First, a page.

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Dealing with agencies: Old hand or total novice?

We had a nice candidate walk through our doors the other day, charming but clueless. She had never been to a staffing service before and presumably didn’t know what to expect. When told about a rather fabby job we had, she somehow didn’t believe her luck and started grilling us; e.g.
Us: “Billions in assets”.
Her: “Well, it has to be a major corporation”.  
Us: “Unless you think we mean billions of quetzbogs, not billions of dollars, we can assume it’s a major corporation”.
Ok, conversation didn’t go 100% like that, but the naive woman clearly had a trust issue there.
Staffing services are there to pluck you out (poor unemployed / unhappily employed wretches that you are) from the ether aka Monster, social websites, referrals. We have also managed by magic to find clients who ask us to help them fill positions they’re too frazzled to do themselves — long may their frazzledom continue. We do our due diligence with you, the candidates, – finding out your requirements, what you absolutely insist on, what you’ll settle for. We marry you up with the open positions we have, we persuade our clients to meet you, we help you through the process – never underestimate the amount of help we can give – and with a bit of luck and a following wind, help you through the offer process.  In an ideal world, you get the job and are thrilled, the client fills the job and is thrilled, we get our fee and are thrilled, and our children don’t have to go to the poorhouse. Sounds simple but of course gets a lot more complex in practice.  
For your part, all you have to do is be open with us – if there’s something you’d rather not tell us e.g. a vacation you’ve booked, the restricted hours you can work, the fact that you haven’t quite finished your degree, a spot of bother with the background check, the fact that you were fired for whatever reason, sorry, you have to tell us. Not telling us won’t help you get the job; sometimes alas, you may not get the job if you have a deal-breaking restriction, but sometimes, and indeed quite often, we can help you overcome it. Just be prepared to answer a lot of our questions with, “Look, here’s the scoop…” and we’ll figure it out together. Oh by the way, if we try to help with your resume, listen to our advice and either take it or not  – your resume, your life – but recognize that we see thousands and thousands and thousands of resumes so we tend to know what the clients want.
Rightie-ho, that’s the newbies taken of.  What about those who have been to many agencies over the years and have become a bit, cough cough, jaded with the service they’ve been given? Try to analyze whether it’s your fault or the agency’s!  If each and every one of us says e.g. your resume is too prosey, too long, not long enough, then the chances are we’re right, so you’d be advised to go home and change it. If ever there’s a scenario where I, Margaret, recommend something and you say, “But another agency told me such-and-such”, please remember that I, Margaret, am always right. It’s a gift I was given and I’m here to share the benefits of it with you. You won’t go wrong.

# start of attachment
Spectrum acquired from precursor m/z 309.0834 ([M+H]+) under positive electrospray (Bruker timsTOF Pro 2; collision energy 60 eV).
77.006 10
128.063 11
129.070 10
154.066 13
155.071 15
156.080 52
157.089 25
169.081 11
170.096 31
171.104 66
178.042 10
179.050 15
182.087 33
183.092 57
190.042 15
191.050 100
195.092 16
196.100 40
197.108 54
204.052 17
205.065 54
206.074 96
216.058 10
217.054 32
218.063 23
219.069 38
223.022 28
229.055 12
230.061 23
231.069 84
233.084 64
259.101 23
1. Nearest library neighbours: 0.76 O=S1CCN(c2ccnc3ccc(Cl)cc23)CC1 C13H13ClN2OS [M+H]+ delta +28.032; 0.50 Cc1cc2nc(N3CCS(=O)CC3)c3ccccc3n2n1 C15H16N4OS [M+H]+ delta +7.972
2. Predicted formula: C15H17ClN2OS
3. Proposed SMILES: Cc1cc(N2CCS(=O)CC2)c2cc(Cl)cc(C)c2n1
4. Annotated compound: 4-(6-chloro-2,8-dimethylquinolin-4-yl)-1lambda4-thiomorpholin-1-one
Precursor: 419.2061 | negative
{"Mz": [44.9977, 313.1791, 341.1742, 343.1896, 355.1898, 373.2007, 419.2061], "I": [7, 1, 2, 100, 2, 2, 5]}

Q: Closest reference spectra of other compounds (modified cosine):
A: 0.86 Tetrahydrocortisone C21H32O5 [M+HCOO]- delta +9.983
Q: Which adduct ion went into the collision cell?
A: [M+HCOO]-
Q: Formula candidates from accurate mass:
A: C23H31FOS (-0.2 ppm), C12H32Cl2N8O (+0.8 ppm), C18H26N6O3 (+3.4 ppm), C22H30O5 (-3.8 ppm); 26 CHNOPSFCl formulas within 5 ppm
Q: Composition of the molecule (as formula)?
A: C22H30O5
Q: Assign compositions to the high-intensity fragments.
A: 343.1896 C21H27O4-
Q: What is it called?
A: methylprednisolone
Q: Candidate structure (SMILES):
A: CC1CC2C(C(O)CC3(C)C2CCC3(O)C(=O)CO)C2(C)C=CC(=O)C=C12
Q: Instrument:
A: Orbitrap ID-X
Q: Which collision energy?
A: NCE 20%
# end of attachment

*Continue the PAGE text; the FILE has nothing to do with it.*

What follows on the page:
There is a range of quality amongst agencies, some are wonderful, some you wouldn’t let into your home, some you would trust with your daughter, some you wouldn’t trust with the milk money. Please don’t judge all of them by comparing with the worst. I hope you don’t do it with humanity, and it’s the same concept with agencies. Find a couple of nice recruiters who tell you The Good, The Bad and The Ugly about a job, so you can decide if it’s for you. Learn from both the good stuff and from your mistakes, and listen to your friends and colleagues for agency referrals. In the course of the interview process, you’ll have a chance to verify that the job/salary/benefits are what you were told. However, dear readers, perhaps a word of advice is to have some ready answers when they ask you questions about other job interviews you’ve been on. The scuzzbuckets want to know so they can phone up the company and get the job for themselves. “I’m not comfortable telling you at the moment” is a wonderful phrase to learn off by heart.  Of course, please do tell them general info e.g. “I’m going back for third interview on Tuesday” will help the agency know where they themselves are in your interviewing schedule and they can possibly hurry their client along.  
The old hands know what to do, which in one phrase is “keep the agency informed”.  No going MIA or into a transcendental state of meditation that won’t let you answer the telephone or email. If you don’t want to speak to an agency for any reason, this is a stunning thought here, let them know in advance. Have emails ready such as: (i) I’m taking myself off the job market. I’ll contact you again if I need to (ii) I got another job and I’m happy there, thanks. I’ll contact you if I need to. (iii) I’ve withdrawn from the process for EA to the CEO at The Truth Makes Us Nauseous PR Company, thanks. I’ll contact you if I need to.
If you do this you will save us hours of angst trying to track you down, wondering if you’re ill, off on vacation, still interested in dealing with us. We can put you onto the backburner and move on, and not waste precious time.

Working with staffing firms is a bit like trying to find your prince, you may have to kiss a lot of frogs before you find him. But be selective, use your common sense and good judgment, and it will be well worth it. They often have the keys to the castle.